Cachexia is a multifactorial syndrome that is characterized by loss of skeletal muscle mass in cancer patients. The biological pathways involved remain poorly characterized. Here, we compare urinary metabolic profiles in newly diagnosed colorectal cancer patients (stage I-IV) from the ColoCare Study in Heidelberg, Germany. Patients were classified as cachectic (n = 16), pre-cachectic (n = 13), or non-cachectic (n = 23) based on standard criteria on weight loss over time at two time points. Urine samples were collected pre-surgery, and 6 and 12 months thereafter. Fat and muscle mass area were assessed utilizing computed tomography scans at the time of surgery. N = 152 compounds were detected using untargeted metabolomics with gas chromatography-mass spectrometry and n = 154 features with proton nuclear magnetic resonance spectroscopy. Thirty-four metabolites were overlapping across platforms. We calculated differences across groups and performed discriminant and overrepresentation enrichment analysis. We observed a trend for 32 compounds that were nominally significantly different across groups, although not statistically significant after adjustment for multiple testing. Nineteen compounds could be identified, including acetone, hydroquinone, and glycine. Comparing cachectic to non-cachectic patients, higher levels of metabolites such as acetone (Fold change (FC) = 3.17; p = 0.02) and arginine (FC = 0.33; p = 0.04) were observed. The two top pathways identified were glycerol phosphate shuttle metabolism and glycine and serine metabolism pathways. Larger subsequent studies are needed to replicate and validate these results.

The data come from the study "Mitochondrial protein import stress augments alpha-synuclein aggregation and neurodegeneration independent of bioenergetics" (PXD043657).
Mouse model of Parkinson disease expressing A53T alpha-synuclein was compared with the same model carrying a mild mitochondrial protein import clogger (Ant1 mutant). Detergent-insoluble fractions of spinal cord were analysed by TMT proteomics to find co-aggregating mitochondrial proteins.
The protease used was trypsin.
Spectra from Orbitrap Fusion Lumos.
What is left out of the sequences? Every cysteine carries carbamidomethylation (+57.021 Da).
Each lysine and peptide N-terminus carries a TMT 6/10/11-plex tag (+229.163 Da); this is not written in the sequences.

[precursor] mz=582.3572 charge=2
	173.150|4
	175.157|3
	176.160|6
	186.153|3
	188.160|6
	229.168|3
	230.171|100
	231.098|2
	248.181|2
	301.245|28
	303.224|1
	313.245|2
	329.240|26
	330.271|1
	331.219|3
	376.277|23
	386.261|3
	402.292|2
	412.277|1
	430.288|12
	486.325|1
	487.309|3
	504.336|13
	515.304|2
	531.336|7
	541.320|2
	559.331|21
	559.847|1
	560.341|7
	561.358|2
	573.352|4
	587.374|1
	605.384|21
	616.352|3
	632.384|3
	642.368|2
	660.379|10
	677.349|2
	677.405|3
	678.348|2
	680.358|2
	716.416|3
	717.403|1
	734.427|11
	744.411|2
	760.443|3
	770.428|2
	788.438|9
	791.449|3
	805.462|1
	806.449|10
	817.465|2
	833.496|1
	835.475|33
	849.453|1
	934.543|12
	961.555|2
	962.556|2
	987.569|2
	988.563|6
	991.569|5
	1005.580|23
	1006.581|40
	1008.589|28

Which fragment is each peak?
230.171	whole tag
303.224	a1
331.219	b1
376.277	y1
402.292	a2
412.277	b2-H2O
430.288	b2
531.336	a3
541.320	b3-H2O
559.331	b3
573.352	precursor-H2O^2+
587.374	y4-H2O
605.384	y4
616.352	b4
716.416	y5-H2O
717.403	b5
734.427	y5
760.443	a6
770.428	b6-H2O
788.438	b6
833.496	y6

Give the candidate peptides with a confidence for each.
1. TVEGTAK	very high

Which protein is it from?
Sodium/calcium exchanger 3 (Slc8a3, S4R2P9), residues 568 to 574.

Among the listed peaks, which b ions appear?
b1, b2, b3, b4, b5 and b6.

Keywords: cancer cachexia; colorectal cancer; metabolomics; serial samples; urinary profiles.